Three Wise Dames

Marketing in the Life Science Industry

FYI•PHI•TMI July 20, 2013

Filed under: Lisa,PHI,Social media — Lisa Pohmajevich @ 12:57 pm

man w zipped lipsThis post is more of a ‘what not to do, than what to do’.  To be clear, from the start – I am a proponent of social media as a healthcare marketing communications medium.  Social media platforms are used by many disease and condition focused organizations – from research and scientific communities to support and education organizations as well as manufacturers and makers of healthcare products and physicians and providers of healthcare services.

Social media (SM) platforms are vastly more efficient when communicating with large numbers of people, because it is just plain faster.  I believe that one-size does not fit all – the goals of the communication and the intended audience must determine the platform, and that a SM program is most effective if focused rather than scattershot.

I am a big fan of SM platforms that facilitate two-way communication, a.k.a. sharing.  Some of the richest intelligence results in the exchange of questions and answers, clarifying facts and dispelling fiction, and proposing of ideas and challenging of status quo – particularly in healthcare.  In other words – lots of ‘engagement’ by the host of the SM portal and individuals visiting the portal can lead to very good things.

However – yes there is a BUT; protected health information (PHI) sometimes referred to as personal health information, should be, well both of those things – protected and personal!

As the jingle goes – “what goes on the internet stays on the internet” should sound alarm bells in the mind of the misguided individual who shares their PHI on social media platforms.  Never mind that few of us want to know the nitty-gritty details of every little physical malady one suffers, the bigger issue is that sharing of all things protectable and personal puts the individual at great risk of prejudice, predatory practices and exploitation.

PHI is best treated with the same care as ones’ SS#, unlisted telephone number, bank account passwords and if you are a woman – weight!  It’s personal – protect it!

(C) 2013 pH Consulting. All rights reserved.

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Press Release Distribution Services: Are They Worth It? July 15, 2013

My favorite newswire services

My favorite newswire services

Whether I’m working with a start-up or a Fortune 500 company,with the marketing or communications teams, all of my clients are looking for ways to make their budgets go farthest. So I sometimes get asked if it’s worth it to use a news distribution service, such as PRNewswire or BusinessWire, for your press releases.  And the answer is they’re even more valuable today than ever.

I had one new client recently who, for years, had been issuing a steady stream of news releases.  But when doing some basic internet research, no news came up in Google searches. I learned that the previous PR person never used a wire service, and only emailed them out to her media list. The releases were not being made available online and media pick-up was minimal. Years of opportunity… lost.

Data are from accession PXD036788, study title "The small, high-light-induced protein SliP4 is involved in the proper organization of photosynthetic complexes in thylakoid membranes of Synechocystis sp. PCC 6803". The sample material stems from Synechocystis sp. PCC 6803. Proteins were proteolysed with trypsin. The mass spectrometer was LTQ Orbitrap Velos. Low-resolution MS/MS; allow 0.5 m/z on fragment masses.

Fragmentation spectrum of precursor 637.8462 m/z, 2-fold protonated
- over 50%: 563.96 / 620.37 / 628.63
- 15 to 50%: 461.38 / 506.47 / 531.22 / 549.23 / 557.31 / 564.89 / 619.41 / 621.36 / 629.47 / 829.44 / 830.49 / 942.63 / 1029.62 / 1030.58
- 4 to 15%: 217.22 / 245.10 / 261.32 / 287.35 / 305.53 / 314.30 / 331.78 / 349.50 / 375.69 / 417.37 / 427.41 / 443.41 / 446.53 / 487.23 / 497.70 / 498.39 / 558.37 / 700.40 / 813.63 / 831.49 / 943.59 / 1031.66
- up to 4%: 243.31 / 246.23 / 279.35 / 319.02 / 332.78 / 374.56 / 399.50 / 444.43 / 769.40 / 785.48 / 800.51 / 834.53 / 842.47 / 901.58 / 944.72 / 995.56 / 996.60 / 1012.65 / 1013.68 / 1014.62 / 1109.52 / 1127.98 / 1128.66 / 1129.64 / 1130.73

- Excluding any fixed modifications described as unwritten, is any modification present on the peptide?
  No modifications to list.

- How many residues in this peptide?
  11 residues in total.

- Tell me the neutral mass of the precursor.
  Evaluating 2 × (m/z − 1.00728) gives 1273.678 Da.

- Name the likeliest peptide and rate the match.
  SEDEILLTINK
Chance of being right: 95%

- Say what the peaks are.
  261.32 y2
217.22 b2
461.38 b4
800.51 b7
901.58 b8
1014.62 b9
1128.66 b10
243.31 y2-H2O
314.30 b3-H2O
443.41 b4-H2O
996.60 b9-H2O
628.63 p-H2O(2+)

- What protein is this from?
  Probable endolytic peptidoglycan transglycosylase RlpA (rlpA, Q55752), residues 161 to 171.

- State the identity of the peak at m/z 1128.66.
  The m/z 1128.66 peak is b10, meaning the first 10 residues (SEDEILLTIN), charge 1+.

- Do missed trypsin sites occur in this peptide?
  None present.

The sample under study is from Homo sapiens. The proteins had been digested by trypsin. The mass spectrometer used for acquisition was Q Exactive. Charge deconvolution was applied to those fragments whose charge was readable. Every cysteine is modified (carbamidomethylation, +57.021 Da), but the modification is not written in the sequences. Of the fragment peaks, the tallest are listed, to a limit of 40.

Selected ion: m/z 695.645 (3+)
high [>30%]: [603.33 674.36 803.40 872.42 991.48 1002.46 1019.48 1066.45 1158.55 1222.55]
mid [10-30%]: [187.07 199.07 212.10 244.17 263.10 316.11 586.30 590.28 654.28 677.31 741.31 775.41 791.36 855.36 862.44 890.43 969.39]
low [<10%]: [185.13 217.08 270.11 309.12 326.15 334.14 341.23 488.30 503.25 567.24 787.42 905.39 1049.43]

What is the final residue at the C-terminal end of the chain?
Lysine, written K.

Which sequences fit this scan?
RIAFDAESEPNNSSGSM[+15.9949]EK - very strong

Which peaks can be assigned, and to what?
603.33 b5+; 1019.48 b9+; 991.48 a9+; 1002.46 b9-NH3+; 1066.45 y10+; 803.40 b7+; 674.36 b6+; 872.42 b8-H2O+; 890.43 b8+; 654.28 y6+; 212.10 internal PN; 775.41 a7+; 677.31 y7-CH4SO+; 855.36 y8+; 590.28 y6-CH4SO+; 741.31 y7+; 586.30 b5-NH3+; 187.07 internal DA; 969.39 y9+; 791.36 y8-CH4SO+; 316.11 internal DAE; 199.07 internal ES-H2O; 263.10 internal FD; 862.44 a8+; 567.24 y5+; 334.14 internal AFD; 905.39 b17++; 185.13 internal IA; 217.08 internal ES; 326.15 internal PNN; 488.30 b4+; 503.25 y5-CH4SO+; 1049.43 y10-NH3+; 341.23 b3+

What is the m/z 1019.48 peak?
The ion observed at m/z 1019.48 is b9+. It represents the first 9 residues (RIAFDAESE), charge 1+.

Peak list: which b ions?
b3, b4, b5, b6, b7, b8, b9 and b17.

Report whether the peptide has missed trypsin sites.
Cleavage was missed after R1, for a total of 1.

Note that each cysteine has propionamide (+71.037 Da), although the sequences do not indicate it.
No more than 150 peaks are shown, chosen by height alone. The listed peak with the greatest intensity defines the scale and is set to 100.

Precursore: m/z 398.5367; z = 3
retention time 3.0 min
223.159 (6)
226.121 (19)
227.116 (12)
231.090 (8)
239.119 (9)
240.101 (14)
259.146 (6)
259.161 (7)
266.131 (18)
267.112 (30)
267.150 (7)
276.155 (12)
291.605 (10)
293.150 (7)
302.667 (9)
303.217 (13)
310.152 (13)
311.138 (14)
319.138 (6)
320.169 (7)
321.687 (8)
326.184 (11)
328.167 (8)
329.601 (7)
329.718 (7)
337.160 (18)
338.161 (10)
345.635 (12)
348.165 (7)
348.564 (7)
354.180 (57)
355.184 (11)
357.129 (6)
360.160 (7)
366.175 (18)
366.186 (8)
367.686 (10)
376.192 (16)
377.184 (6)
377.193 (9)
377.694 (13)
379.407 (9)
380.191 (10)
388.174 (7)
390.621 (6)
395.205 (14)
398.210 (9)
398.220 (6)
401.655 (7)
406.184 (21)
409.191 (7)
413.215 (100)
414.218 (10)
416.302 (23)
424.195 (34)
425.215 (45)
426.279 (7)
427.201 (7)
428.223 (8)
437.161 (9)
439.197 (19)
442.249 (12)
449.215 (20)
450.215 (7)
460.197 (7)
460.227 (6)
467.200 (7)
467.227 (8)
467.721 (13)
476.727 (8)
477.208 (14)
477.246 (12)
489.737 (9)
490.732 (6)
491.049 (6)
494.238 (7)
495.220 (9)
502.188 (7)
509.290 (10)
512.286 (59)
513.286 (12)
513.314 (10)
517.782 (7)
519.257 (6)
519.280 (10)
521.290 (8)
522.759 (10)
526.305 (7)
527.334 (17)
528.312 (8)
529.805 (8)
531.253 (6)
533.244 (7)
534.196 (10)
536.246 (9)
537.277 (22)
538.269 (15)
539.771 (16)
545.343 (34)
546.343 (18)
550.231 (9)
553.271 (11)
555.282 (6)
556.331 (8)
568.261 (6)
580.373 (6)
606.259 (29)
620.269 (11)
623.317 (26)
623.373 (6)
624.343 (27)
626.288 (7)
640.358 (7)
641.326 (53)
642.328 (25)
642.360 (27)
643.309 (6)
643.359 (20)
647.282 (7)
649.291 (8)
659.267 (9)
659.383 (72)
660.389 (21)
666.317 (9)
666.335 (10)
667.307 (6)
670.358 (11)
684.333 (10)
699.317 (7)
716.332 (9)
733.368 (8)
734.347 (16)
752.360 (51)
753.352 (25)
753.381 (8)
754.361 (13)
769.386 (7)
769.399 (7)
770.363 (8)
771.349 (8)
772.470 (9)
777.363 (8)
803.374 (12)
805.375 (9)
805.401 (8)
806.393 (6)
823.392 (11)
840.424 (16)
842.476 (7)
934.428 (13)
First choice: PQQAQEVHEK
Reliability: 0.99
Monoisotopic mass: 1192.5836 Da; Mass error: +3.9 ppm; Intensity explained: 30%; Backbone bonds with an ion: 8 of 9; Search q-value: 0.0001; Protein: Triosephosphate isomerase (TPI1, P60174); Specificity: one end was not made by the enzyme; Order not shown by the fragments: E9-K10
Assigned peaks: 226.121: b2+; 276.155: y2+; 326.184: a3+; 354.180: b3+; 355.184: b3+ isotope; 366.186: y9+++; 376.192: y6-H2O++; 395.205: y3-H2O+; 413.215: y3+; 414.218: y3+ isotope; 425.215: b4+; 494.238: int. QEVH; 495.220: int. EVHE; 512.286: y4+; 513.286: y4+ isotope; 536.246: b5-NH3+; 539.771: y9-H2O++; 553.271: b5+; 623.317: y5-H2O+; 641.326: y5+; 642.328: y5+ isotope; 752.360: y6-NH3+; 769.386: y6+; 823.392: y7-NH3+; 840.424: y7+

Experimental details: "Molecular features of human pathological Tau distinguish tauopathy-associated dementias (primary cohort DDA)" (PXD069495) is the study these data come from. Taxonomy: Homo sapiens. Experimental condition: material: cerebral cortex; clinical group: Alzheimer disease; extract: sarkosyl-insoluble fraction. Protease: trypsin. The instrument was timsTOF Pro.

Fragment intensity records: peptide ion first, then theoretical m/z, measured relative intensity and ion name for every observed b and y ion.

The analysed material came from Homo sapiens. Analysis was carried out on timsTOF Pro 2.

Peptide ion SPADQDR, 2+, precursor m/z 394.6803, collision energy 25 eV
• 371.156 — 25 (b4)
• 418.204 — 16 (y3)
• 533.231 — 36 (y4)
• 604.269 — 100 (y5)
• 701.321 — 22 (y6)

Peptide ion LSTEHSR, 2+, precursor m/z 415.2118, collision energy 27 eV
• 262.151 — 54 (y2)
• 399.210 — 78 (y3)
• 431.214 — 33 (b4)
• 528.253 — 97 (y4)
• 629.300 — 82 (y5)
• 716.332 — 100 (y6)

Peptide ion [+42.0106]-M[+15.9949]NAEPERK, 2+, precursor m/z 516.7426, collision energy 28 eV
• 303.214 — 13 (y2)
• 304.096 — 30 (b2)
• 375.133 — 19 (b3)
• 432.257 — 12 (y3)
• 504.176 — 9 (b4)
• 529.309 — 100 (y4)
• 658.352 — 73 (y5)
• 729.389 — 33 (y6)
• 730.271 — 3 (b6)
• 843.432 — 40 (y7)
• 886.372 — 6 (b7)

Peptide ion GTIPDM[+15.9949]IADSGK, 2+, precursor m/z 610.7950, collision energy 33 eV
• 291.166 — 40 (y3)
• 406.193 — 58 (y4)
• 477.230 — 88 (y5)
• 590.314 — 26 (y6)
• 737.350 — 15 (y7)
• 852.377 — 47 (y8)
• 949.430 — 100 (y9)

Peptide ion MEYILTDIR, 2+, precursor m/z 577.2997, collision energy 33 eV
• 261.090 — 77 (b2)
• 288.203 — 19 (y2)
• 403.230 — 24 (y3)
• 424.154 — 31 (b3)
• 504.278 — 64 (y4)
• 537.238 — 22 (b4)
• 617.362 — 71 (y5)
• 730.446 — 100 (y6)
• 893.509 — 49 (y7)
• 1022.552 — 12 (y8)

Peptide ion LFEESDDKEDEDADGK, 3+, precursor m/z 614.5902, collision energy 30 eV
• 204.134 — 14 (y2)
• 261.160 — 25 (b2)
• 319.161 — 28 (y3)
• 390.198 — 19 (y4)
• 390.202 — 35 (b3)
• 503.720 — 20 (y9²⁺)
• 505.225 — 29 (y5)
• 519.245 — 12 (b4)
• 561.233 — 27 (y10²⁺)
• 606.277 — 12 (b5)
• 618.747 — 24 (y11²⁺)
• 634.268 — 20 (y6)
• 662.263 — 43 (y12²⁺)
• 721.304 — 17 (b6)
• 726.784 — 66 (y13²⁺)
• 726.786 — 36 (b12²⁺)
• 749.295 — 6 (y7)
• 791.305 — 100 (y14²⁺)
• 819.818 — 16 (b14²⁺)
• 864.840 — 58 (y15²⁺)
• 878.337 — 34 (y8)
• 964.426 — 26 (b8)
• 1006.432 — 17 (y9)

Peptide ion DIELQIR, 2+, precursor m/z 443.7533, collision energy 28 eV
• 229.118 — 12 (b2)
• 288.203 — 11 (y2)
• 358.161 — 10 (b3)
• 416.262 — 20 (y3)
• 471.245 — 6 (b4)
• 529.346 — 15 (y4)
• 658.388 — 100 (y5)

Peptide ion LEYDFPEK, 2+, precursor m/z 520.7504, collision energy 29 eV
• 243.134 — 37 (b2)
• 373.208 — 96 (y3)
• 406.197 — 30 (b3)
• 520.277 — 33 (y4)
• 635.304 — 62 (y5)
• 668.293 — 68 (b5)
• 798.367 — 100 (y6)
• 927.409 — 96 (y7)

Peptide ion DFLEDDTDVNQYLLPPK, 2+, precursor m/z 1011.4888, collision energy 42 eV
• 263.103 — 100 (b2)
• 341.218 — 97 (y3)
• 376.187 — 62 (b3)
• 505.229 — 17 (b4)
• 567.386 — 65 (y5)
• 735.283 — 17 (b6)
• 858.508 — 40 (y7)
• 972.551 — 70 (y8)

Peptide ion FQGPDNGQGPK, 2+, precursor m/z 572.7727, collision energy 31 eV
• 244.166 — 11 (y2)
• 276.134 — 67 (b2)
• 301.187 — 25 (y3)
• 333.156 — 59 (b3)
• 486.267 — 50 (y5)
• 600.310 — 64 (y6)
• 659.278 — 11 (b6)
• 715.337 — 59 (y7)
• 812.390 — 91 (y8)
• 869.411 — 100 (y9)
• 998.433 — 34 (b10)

Yes, They’re Worth It: These days, the value of a press release is not only about the media that covers your news. It’s also about maximizing your online visibility through search and getting easily found.  In short, if you send out a press release without using a distribution service, the company is missing out on most of the benefits of doing a release, which include:

  • Expanding media coverage online, locally and nationally–PR Newswire is a trusted source of news (as is BusinessWire)
  • Reaching investors and prospective partners, as well as getting your message directly in front of potential customers
  • Increasing traffic to your Web site through search engines
    • What makes press releases valuable for SEO is not the release itself; it’s when news sites pick them up and spread your news
    • News releases issued through the right distribution  services automatically get syndicated to MarketWatch, Yahoo, MSN and other major news sites, and that’s what will enhance your company’s search rankings
  • Enhancing credibility–Your release is more likely to be included on major news sites, and it will be included alongside news from larger companies
  • Reaching social media and bloggers with tools designed to maximize your online exposure
  • These services provide reports that help you measure your reach

Best Practice:  Media relations best practice is to:

1)  Issue the news release over one of the distribution services (I recommend PRNewswire and BusinessWire)

2)  Follow up one-on-one with emails and/or phone calls to your target reporters

Here’s a good example of why:

  • When we issued a release for one of my clients over PRNewswire, we knew it was not the most exciting news, but it was one part of the ongoing story we wanted to tell about the company.
  • The Wall Street Journal Online ran the release, and that outlet was not on our email distribution list for this news.
  • The story also ran in Medical Device Daily and Orthopedics This Week, among other outlets, which came about as a result of our outreach efforts.

Resources:

PR Toolkit: The Benefits of Distributing a News Release

Google Says Press Releases Don’t have SEO Value – Or Do They?

© 2013, Merryman Communications, All Rights Reserved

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